ARLINGTON -- City Council members gave informal support Tuesday to a proposal that would stub out smoking in public parks, billiard halls, nightclubs and bowling alleys.
But they weren't quite as ready to decide whether Rangers Ballpark in Arlington should also be smoke-free.
Since May, a council committee has discussed ways to strengthen Arlington's anti-smoking ordinance, last revised in 2008.
The committee's recommendations, presented to the council Tuesday, would remove some exceptions but would not affect bars, bingo parlors, private clubs, private offices or tobacco shops.
Sign Up and Save
Get six months of free digital access to the Star-Telegram
The council could vote on the proposed regulations, which would also ban smoking at the city's last remaining strip club, as soon as next month.
"It's about promoting a healthier lifestyle as best we can without overregulation," said Councilwoman Sheri Capehart, who heads the committee.
Several major Texas cities, including Dallas, Austin and San Antonio, already ban indoor smoking in the workplace. Creating a smoke-free atmosphere at entertainment venues would boost Arlington's family-friendly image and help the city attract more tourist dollars, said Councilman Robert Rivera, who is leading efforts to toughen the smoking ordinance.
"This is about protecting the health and economic well-being of Arlington," he said.
Rivera is also pushing to ban smoking inside the city-owned Rangers Ballpark in Arlington.
"The ballpark is one of the cornerstones of our city," Rivera said. "It's a city of Arlington property and by definition it should be smoke-free."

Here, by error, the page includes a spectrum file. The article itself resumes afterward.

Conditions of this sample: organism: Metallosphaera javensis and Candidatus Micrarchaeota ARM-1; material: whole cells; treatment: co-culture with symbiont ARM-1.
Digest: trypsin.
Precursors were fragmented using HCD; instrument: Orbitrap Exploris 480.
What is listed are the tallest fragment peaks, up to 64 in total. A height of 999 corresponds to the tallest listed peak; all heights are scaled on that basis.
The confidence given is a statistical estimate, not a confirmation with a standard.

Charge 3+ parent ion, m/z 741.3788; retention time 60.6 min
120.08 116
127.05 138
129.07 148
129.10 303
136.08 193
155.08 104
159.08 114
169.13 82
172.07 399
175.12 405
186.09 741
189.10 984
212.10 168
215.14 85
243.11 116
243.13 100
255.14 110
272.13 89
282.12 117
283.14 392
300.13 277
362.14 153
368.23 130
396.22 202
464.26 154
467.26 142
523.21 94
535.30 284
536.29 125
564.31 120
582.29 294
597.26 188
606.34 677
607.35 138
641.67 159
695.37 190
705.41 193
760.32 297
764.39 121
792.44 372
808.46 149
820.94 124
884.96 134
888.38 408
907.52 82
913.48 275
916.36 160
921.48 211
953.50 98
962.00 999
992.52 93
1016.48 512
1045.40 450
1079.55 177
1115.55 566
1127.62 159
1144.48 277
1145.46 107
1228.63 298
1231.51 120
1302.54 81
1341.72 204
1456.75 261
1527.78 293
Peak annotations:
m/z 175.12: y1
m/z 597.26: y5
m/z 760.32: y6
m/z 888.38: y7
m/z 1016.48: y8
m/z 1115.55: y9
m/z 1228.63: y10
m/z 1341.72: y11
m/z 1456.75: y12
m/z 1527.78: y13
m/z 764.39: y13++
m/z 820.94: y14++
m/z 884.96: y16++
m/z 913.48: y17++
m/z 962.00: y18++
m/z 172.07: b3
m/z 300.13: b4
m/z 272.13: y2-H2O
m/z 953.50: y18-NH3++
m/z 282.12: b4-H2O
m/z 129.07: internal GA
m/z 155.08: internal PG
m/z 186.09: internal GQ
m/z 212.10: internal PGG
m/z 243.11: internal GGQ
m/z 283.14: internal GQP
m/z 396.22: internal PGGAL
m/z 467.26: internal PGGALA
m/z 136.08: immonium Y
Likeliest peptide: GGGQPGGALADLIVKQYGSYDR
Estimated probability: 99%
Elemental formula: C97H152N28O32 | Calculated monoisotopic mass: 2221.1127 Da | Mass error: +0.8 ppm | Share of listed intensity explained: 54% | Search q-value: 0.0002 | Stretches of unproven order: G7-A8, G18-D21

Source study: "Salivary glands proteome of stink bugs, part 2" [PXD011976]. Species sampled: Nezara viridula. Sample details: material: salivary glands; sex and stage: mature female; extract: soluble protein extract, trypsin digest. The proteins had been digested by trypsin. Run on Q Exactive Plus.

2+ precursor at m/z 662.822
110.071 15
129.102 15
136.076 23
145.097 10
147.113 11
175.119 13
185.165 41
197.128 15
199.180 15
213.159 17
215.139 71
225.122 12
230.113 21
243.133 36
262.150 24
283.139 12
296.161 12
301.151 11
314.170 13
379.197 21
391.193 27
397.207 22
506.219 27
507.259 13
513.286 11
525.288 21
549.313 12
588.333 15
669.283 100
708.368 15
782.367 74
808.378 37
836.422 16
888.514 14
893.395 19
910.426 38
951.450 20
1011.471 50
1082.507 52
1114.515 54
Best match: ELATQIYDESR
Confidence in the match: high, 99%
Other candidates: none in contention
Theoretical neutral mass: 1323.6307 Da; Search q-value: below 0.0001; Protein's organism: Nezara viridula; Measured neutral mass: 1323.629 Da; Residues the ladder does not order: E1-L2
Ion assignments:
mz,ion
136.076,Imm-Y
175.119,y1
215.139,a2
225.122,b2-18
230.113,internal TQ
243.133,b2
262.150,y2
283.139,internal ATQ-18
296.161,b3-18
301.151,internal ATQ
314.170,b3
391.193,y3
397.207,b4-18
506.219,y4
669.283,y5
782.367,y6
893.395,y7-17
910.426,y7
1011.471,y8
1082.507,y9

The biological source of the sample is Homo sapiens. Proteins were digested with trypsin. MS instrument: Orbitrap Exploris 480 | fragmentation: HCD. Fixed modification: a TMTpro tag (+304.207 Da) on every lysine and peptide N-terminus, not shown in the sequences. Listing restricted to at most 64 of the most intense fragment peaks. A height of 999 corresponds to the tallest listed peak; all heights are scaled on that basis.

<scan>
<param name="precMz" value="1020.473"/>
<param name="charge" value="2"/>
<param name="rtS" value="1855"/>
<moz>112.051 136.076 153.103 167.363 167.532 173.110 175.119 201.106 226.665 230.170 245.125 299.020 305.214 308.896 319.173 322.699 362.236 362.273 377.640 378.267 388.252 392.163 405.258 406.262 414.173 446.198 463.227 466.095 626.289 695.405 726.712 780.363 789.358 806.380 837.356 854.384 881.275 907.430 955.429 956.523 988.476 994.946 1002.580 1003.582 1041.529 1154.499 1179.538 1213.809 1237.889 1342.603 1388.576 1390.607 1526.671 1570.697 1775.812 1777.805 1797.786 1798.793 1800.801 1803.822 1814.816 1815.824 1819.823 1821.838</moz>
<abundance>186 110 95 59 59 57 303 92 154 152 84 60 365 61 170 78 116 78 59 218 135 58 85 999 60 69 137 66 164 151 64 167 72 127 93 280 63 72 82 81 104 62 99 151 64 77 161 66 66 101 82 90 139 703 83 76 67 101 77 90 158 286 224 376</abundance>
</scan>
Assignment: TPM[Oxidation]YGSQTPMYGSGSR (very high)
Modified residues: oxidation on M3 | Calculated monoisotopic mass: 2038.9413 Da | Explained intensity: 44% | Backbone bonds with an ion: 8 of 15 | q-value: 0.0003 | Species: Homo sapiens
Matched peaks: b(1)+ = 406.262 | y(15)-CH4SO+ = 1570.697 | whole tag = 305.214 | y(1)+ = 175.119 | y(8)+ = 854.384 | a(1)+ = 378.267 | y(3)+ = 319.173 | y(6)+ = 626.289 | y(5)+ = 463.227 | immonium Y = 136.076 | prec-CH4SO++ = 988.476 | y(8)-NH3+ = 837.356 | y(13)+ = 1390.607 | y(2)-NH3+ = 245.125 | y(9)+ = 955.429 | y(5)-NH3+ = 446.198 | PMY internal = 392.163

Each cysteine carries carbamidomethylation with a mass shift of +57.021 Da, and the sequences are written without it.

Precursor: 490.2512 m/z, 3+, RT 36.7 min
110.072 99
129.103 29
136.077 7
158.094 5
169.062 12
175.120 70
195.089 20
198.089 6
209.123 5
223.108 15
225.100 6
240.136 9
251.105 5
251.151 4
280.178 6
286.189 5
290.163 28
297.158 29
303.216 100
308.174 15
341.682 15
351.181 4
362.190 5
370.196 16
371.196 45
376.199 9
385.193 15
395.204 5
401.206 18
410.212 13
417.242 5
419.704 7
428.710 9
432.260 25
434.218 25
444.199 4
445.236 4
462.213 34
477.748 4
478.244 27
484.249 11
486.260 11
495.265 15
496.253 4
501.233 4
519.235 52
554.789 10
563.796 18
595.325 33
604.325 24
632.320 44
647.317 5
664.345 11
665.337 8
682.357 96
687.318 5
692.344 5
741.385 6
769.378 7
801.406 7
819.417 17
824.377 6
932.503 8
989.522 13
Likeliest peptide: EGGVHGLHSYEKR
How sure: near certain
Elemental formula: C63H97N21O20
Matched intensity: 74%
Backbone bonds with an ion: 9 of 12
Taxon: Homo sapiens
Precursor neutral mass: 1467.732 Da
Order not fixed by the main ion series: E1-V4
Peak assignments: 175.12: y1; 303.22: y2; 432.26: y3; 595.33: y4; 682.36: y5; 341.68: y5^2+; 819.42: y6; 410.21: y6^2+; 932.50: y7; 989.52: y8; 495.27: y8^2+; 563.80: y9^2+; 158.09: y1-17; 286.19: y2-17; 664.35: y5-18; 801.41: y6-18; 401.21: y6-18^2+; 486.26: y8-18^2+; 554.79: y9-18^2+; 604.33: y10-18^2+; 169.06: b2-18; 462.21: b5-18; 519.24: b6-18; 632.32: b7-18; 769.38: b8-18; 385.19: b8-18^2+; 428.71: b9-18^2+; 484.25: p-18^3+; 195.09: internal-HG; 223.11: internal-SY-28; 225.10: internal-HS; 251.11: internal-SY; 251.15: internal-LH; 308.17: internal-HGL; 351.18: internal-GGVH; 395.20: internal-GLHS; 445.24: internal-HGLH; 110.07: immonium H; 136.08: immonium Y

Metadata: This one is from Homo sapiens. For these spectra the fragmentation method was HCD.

Baseball fans are allowed to smoke in designated areas along the outer perimeter of the ground level, the upper concourse and the balcony areas outside the Cuervo Club, city officials said.
Banning smoking inside the ballpark could create a challenge for ticket holders, who would be forced to leave the property because Arlington's ordinance does not allow smoking within 50 feet of a building's entrance, City Manager Trey Yelverton told council members.
"At the ballpark, if you've left through the archway, you have left the property," Yelverton said. "To get 50 feet away, it really means you are going to have to go across the street."
The council did not decide Tuesday whether to include the ballpark in ordinance revisions being drafted by staffers.
"I'm real hesitant to say you can't smoke out there at all," Councilman Robert Shepard said. "The Rangers have the ability to say, 'This is a nonsmoking facility.' For us to say it, I'm really reluctant to do that."
Indoor smoking is already banned at the nearby city-owned Cowboys Stadium and at most other places in Arlington, with a few exceptions.
The exceptions include private clubs, bars, nightclubs, sexually oriented businesses, pool halls and bingo parlors that don't allow patrons or employees under 18.
"It would be better if nobody in Arlington smoked at all," said Mayor Robert Cluck, a physician. "It's a matter of what is reasonable."
Although Councilman Charlie Parker supported a smoking ban in public parks, nightclubs and sexually oriented businesses, he opposed a suggestion to ban smoking in private offices.
"If smoking brings you happiness, why can't you pursue it in your own domain?" Parker asked.
Susan Schrock, 817-709-7578